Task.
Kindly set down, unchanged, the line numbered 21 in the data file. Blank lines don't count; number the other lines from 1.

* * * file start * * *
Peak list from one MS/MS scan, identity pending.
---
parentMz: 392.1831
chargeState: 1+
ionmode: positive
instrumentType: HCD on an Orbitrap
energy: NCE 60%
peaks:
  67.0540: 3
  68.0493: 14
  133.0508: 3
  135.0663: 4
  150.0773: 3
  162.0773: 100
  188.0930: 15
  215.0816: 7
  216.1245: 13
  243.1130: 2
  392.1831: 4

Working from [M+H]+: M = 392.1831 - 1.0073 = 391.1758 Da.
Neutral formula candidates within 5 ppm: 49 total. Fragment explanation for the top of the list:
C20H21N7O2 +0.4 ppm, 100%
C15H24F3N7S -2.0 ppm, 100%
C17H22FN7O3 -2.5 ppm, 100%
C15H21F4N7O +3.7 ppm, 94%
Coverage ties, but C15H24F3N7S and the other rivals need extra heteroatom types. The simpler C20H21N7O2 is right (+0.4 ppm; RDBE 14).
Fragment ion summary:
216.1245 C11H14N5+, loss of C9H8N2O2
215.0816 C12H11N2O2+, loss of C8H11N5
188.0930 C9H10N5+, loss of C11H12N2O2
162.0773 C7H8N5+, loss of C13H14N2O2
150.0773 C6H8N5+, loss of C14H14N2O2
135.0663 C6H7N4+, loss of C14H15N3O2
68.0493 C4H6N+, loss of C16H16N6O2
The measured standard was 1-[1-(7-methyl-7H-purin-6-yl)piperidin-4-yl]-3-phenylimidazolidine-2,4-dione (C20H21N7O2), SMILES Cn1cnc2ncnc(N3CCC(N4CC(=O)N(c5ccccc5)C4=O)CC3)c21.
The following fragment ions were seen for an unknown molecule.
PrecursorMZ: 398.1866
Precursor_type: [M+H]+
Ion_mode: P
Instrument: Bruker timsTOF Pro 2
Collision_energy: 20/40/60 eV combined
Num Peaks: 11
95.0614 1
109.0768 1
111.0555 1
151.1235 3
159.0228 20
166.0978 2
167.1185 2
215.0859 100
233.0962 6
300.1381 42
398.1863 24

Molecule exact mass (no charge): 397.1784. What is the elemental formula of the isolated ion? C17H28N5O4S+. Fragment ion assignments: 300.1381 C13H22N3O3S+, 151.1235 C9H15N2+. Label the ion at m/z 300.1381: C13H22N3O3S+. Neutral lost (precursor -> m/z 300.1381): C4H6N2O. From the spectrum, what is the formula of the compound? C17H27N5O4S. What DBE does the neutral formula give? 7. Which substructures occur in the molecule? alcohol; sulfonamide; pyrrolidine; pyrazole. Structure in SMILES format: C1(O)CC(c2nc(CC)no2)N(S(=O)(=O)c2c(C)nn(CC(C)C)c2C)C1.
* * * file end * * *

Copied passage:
Neutral formula candidates within 5 ppm: 49 total. Fragment explanation for the top of the list: